South Africa’s largest print media companies presented their transformation statistics to the Parliamentary Portfolio on Committee on Communications (PCC) this week, and painted a picture of an industry that is constantly transforming despite enormous pressures brought to bear by falling advertising revenues coupled with competition from other media channels.
Representatives from the ‘big four’ media companies – Media24, Avusa, Independent News and Media, and the Caxton/CTP Group – took part in the discussions, as did Rhodes journalism professor, Jane Duncan, and the Mail&Guardian.
President of Print Media South Africa (PMSA), Hoosain Karjieker, said the “dialogue was open, honest and transparent” and that transformation was a “work in progress”. He said the next step was to set targets that would be developed through a strategic workshop looking at ways to accelerate transformation.
“It is intended that the strategic interventions will be communicated to government, in a participative forum. We aim to have this done by February 2012,” he said.
Karjieker said the print media industry had “on an individual company basis, been complying with and aligning their organisations with the Department of Trade and Industry’s BEE Codes”. A study for PMSA undertaken by Transcend found the print media industry presents as a Level 5 BEE contributor to broad based BEE with a score of 62.92 points.
Caxton’s non executive chairman, Paul Jenkins, told the PCC that while it is a “matter of enlightened self-interest” that the print media engage with government over the issue of diversity, “debate also has to be informed by the state of the entire media landscape, and a focus on diversity in print media alone is unhelpful. TV, radio, and the internet are other major parts of the mix”.
Karjieker said the “ownership landscape has seen significant changes in recent years. More than 50% of the collective size of four largest print media groups in South Africa has a percentage of black ownership, ranging in size from 15% to 51.38% black ownership.
He added that while there were important issues that the industry needed to earnestly engage on, he was satisfied with the discussions and was looking forward to further interaction with the PCC as well as a closer working relationship with key stakeholders like the MDDA.
Some key statistics:
Media24: Has an empowerment entity, Welkom Yizani, through which 15 percent of shares are owned by 107 000 black South Africans. Upper management has transformed from 100% white males to 46% now, 23% white females, 16% black males and 15% black females in 2011.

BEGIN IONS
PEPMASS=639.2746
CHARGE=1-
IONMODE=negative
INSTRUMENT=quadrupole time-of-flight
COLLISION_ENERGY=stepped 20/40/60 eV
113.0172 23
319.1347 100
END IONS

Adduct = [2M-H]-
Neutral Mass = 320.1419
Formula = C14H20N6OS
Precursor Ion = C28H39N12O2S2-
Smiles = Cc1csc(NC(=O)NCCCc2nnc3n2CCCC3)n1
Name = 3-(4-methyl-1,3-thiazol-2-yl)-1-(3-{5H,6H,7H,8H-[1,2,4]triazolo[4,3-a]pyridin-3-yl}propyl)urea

Independent: There has been steady re-alignment of the newsrooms of INL’s newspapers to better reflect the changing demographics of the markets served: Just over 57.5%% of all editorial staff are black; females represent just under 50% of the company’s editorial structure (a 55.6% black representation). Of the company’s 19 titles (including the community stable), 14 are edited by black editors, of which five are female.
Caxton: The company spent R49m on training last year, of which 70 percent had been spent on skills development for black employees. It is currently certified as a level 5 contributor with a score of 62.23%. This is up from 56% in 2009 and 60% in 2010. It is recognised as a value-added vendor and has a 100% procurement recognition status.
Mail&Guardian: In terms of a study undertaken by BEE Online, M&G Media presents as a Level 5 BEE contributor to broad based BEE with a score of 62.77 points. Its Internship Programme has bee in existence for 16 years and trains average of four journalists every year, 80% black. Graduates include Mondli Makhanya, Ferial Haffajee, Phil Molefe and Wally Mbhele.
Avusa: Top management has changed and now stands at four black males, four white males, one white and one black female.
Where control of newsrooms is concerned, PMSA says editors are in charge of the content, not the owners of media houses. PMSA noted that since 1994, the number of black editors of newspapers in South Africa has risen from 7% to 65% in 2011.
It has also been noted that although extensive amounts are invested in skills development on an annual basis (around R60 million for the largest four media houses), this fell just short of the BEE Codes target of 5% of total basic payroll.
Gender diversity remains a challenge. There are no significant numbers of women in top management and on the boards of the four largest media houses. The actual percentage is low at 4,44%.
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